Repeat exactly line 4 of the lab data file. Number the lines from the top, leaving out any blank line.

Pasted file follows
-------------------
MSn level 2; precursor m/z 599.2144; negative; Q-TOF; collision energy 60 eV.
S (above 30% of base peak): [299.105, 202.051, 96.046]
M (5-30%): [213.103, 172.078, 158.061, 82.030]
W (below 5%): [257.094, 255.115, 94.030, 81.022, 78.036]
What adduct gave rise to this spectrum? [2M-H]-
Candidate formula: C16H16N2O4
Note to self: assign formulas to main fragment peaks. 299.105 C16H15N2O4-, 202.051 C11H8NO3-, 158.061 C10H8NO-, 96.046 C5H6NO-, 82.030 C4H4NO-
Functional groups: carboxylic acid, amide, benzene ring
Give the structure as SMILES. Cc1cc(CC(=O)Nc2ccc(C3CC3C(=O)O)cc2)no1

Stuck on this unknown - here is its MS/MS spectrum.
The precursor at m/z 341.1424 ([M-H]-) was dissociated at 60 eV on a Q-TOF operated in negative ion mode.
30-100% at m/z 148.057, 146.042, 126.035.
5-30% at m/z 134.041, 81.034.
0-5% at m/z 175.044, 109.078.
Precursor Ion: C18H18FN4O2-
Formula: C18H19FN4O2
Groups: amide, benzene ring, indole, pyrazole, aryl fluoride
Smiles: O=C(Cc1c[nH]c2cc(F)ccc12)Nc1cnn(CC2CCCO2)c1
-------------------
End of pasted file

W (below 5%): [257.094, 255.115, 94.030, 81.022, 78.036]